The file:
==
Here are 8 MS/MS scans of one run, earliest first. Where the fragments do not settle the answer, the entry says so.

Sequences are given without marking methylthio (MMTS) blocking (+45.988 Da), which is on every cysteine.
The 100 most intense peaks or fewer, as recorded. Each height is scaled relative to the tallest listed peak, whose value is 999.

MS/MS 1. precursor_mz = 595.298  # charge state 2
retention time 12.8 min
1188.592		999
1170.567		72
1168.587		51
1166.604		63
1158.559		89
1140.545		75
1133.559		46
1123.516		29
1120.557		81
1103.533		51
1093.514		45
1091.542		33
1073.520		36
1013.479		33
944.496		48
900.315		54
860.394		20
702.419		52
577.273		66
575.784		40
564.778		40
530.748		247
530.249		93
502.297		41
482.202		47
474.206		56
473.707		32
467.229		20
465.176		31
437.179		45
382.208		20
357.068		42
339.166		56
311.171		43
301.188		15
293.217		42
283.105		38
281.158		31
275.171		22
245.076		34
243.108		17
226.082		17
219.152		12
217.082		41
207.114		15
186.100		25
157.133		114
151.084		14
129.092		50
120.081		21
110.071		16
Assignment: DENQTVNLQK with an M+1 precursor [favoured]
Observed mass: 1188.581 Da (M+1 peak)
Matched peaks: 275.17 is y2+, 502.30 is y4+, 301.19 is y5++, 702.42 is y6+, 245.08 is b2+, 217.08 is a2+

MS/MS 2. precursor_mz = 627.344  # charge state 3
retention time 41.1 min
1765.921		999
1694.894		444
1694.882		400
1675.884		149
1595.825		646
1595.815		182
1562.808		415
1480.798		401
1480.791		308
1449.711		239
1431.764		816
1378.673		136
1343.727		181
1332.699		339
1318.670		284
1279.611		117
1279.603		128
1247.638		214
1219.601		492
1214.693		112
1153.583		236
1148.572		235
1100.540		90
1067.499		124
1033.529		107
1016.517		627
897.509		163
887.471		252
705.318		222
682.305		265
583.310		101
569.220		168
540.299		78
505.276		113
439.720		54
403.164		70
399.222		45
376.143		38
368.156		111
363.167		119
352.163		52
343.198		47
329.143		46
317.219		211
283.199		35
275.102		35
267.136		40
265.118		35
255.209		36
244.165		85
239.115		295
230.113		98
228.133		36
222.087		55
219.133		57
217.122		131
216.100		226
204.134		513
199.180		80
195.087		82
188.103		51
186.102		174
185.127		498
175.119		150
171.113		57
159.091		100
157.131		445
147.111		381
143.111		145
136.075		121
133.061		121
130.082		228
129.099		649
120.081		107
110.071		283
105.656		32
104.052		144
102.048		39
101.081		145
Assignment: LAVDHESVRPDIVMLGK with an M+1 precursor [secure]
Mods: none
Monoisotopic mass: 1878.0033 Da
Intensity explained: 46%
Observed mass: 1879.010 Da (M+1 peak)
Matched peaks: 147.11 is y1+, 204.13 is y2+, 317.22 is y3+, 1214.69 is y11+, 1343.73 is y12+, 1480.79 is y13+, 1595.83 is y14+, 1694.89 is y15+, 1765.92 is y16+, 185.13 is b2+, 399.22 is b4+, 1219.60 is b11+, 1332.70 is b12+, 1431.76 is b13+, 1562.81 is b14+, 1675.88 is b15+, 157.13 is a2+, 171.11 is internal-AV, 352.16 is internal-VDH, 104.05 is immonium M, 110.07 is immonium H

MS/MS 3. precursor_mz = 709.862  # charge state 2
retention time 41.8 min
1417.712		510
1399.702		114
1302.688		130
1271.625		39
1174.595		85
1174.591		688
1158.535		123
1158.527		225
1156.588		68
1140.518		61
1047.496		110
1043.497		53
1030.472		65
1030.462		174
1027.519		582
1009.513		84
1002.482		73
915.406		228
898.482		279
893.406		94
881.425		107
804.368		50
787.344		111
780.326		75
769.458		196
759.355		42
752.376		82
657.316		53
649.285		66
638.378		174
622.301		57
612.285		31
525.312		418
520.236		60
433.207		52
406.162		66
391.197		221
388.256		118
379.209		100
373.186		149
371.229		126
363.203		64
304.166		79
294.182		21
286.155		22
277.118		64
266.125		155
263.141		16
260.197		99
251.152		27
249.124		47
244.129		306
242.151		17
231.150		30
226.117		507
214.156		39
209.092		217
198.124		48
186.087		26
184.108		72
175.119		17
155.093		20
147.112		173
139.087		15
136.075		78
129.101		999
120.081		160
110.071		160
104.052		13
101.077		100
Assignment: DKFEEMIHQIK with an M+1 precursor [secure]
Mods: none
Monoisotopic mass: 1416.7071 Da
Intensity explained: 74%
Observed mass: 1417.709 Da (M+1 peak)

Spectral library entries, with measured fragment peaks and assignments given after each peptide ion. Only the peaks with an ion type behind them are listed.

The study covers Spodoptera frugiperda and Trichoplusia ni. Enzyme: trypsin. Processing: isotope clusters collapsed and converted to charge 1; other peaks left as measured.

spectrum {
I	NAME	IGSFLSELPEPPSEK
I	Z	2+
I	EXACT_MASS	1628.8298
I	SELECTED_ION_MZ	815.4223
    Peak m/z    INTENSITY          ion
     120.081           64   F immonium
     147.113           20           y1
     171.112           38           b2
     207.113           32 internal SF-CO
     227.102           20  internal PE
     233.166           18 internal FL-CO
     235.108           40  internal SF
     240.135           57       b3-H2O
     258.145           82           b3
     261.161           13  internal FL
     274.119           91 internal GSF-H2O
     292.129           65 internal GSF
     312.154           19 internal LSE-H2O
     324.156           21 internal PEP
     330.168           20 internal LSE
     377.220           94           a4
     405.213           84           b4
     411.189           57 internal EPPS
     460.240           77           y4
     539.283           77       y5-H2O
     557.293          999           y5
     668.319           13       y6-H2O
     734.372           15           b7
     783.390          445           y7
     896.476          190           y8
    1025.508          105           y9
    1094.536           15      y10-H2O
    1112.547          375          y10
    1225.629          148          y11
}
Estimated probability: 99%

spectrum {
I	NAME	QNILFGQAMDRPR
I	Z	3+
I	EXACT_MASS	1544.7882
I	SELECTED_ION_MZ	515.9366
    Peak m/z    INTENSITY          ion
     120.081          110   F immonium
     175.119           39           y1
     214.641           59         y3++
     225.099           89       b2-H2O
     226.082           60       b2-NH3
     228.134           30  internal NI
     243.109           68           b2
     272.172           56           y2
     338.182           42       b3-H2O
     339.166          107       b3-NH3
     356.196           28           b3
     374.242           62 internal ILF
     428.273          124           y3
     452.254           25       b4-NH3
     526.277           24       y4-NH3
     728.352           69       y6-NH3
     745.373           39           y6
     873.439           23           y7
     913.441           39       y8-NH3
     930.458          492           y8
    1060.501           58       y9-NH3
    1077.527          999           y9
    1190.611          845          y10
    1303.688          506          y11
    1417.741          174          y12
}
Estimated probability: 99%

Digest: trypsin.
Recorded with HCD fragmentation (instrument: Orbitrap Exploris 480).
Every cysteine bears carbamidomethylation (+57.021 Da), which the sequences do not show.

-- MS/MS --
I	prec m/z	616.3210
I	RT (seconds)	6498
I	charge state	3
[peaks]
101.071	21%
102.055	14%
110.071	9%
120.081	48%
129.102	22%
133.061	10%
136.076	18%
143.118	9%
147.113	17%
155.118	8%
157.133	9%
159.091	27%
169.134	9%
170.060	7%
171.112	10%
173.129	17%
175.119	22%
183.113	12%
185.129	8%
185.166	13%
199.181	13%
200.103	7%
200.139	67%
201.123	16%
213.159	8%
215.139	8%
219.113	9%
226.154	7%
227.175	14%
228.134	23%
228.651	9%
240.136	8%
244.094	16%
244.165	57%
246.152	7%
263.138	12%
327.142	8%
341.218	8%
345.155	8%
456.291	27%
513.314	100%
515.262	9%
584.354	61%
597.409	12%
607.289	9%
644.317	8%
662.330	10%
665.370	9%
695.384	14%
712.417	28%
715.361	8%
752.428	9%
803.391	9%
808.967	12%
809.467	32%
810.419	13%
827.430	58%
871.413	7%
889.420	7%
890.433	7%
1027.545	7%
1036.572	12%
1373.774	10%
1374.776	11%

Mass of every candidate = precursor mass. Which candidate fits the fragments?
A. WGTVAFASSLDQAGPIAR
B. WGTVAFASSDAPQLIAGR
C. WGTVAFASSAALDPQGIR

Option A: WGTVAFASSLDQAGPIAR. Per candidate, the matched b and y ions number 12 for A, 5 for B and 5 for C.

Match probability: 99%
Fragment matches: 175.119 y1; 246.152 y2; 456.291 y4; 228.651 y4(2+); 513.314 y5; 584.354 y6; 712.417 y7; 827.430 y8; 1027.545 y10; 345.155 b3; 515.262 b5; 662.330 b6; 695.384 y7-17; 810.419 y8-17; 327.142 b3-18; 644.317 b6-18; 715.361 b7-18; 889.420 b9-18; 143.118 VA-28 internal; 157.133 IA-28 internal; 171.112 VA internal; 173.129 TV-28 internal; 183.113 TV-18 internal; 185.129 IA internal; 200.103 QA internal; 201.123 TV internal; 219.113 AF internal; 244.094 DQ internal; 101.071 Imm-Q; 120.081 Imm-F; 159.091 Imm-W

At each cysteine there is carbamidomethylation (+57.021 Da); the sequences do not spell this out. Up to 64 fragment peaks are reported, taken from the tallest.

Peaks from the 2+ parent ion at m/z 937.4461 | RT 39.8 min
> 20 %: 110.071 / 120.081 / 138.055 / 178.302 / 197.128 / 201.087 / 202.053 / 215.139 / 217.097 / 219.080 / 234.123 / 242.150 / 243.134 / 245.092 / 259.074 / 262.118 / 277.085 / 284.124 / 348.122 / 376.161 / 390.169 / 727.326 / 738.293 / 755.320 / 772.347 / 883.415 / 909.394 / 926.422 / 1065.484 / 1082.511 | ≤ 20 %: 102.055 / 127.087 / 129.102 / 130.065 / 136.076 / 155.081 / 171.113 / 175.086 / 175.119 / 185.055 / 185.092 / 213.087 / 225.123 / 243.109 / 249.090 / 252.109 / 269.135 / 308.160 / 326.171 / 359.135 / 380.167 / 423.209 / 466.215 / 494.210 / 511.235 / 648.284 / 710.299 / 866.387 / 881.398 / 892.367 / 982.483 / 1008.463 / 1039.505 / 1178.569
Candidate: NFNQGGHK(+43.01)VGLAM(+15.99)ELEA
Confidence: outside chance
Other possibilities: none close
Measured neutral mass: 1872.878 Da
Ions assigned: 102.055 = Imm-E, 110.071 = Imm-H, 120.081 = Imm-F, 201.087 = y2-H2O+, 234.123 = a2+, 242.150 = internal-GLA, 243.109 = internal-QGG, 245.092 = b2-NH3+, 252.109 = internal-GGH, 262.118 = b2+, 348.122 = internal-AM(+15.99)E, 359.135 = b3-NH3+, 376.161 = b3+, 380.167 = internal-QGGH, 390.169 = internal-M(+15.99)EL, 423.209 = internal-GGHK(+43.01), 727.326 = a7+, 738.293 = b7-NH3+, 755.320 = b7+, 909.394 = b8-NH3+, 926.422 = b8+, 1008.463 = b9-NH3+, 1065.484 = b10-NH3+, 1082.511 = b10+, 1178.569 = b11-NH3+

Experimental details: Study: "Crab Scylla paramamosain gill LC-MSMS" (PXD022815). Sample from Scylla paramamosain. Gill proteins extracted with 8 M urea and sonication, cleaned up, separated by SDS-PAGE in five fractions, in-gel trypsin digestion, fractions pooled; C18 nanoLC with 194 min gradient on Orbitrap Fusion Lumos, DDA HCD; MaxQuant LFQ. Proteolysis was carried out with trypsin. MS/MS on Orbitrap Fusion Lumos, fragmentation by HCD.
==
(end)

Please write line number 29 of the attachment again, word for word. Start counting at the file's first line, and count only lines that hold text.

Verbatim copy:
502.297		41